Seymour Hersh has done the public a great service by breathing life into questions surrounding the official narrative of the raid that killed Osama bin Laden. Yet instead of trying to build off the details of his story, or to disprove his assertions with additional reporting, journalists have largely attempted to tear down the messenger.
Barrels of ink have been spilled ripping apart Hersh’s character, while barely any follow-up reporting has been done to corroborate or refute his claims—even though there’s no doubt that the Obama administration has repeatedly misinformed and misled the public about the incident. Even less attention has been paid to the little follow-up reporting that we did get, which revealed that the CIA likely lied about its role in finding bin Laden, which it used to justify torture to the public.
Hersh has attempted to force the media to ask questions about its role in covering a world-shaping event—but it’s clear the media has trouble asking such questions if the answers are not the ones they want to hear.
Hersh’s many critics, almost word-for-word, gave the same perfunctory two-sentence nod to his best-known achievements—breaking the My Lai massacre in 1969 (for which he won the Pulitzer) and exposing the Abu Ghraib torture scandal 35 years later—before going on to call him every name in the book: “conspiracy theorist,” “off the rails,” “crank.” Yet most of this criticism, over the thousands of words written about Hersh’s piece in the last week, has amounted to “That doesn’t make sense to me,” or “That’s not what government officials told me before,” or “How are we to believe his anonymous sources?”
While there’s no way to prove or disprove every assertion Hersh makes without re-reporting the whole story, let’s look at the overarching criticisms one by one:
No phrase has been bandied about more than “conspiracy theory” in describing Hersh’s reporting. Critics argue that he’s accusing “hundreds of people across three governments of staging a massive international hoax that has gone on for years.” How could that be possible?
First of all, denigrating a legendary reporter who has broken more major stories than almost anyone alive as a “conspiracy theorist” because his story contained a few details a little too implausible for some people’s taste is beyond insulting. A conspiracy theory in the traditional sense would be something like The US government is covering up the fact that bin Laden is still alive, not accusing the administration of telling a story about a highly classified matter that differs from the truth—something it does all the time.
But beyond that, it is extraordinarily naive to think the government is incapable of keeping a large secret involving dozens, hundreds, or even thousands of people. I am reminded of this passage from the memoirs of Pentagon Papers whistleblower Daniel Ellsberg, who knows a thing or two about how government secrecy works. Not only is the idea that you can’t keep secrets in Washington “flatly false,” Ellsberg writes, but by repeating it you’re doing the government’s work for them.
[Such sayings] are in fact cover stories, ways of flattering and misleading journalists and their readers, part of the process of keeping secrets well. Of course eventually many secrets do get out that wouldn’t in a fully totalitarian society. But the fact is that the overwhelming majority of secrets do not leak to the American public … The reality unknown to the public and to most members of Congress and the press is that secrets that would be of the greatest import to many of them can be kept from them reliably for decades by the executive branch, even though they are known to thousands of insiders. [emphasis added]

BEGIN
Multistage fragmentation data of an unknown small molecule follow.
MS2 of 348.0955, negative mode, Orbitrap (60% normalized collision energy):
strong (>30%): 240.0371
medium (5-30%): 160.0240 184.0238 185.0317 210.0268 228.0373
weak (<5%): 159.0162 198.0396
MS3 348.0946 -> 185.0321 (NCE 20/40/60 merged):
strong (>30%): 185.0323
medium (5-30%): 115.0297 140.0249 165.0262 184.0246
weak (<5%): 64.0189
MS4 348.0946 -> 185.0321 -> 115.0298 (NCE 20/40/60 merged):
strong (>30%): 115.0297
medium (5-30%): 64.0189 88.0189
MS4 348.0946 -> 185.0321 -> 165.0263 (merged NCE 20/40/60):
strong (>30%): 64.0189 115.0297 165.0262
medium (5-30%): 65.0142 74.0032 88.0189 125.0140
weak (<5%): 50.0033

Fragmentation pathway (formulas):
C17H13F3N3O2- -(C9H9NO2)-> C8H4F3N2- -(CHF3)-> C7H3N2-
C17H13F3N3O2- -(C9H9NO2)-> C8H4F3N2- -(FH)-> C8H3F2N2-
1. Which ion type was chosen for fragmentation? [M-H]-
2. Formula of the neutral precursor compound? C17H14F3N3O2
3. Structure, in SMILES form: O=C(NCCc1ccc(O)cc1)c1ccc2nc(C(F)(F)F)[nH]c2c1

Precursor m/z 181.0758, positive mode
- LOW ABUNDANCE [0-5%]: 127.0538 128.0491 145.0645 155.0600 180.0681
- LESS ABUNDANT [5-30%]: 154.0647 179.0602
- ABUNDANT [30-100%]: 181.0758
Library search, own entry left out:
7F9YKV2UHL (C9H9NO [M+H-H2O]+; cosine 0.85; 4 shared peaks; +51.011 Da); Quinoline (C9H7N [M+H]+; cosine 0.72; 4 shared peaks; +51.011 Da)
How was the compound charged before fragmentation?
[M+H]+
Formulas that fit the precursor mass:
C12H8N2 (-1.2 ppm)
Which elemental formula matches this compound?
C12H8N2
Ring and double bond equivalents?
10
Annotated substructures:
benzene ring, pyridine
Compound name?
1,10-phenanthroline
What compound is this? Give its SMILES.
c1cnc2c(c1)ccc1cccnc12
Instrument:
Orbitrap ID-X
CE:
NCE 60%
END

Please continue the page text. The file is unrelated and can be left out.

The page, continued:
As a simple example, which Hersh himself stated in this fascinating On The Media interview, how many people knew about the Bush administration’s manipulation of intelligence before the Iraq war? Hundreds? Over a thousand? How many knew about the NSA’s mass phone metadata program aimed at Americans until Edward Snowden revealed it? A thousand? Ten thousand? It stayed secret for more than seven years until a single person—a contractor, not an NSA employee—exposed it.
If that doesn’t convince you, read about two other recent agreements about assassinations, one with Pakistan and another with Yemen. Both stayed secret for years without the public knowing. The old adage that “three people can only keep a secret if two are dead” is a fantasy, and journalists should stop mindlessly repeating it.
It has been rich watching journalists fall over each other to see who can more vehemently criticize Hersh’s use of anonymous sources, despite the fact that using anonymous sources is a tried-and-true Washington ritual that receives almost no criticism in day-to-day reporting. Banal sound bites are regularly printed on the front pages without names attached, and entire press conferences are held every day with “senior government officials” who refuse to be named. (One of the few mainstream journalists who consistently points this out is Margaret Sullivan, the New York Times’ public editor.)
According to the excellent Twitter account @NYTAnon, the Times published at least 20 stories relying on anonymous sources in the five days after the Hersh story went online Sunday night, on topics ranging from new Facebook features to strife among Democrats over the stalled trade agreement to Cablevision dropping its bid for the Daily News. Imagine if reporters aimed a tenth of the criticism at those stories that they aimed at Hersh. Predictably, though, we’ve barely heard a peep.
Indeed, anonymity is sometimes warranted, and the idea that Hersh’s sources were anonymous should not come as a surprise. These are highly classified operations. The Defense Department has openly threatened to prosecute people for talking about the bin Laden raid, even as the CIA leaks its own version of events to friendly reporters and movie producers.